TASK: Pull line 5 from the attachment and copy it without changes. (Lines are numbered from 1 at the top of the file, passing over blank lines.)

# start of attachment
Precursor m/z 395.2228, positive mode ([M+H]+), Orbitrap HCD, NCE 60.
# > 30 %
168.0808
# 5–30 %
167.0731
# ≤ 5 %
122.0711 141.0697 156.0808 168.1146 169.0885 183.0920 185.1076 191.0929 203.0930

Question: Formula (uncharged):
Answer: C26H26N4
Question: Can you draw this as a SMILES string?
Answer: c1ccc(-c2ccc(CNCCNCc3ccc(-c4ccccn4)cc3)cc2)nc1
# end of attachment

167.0731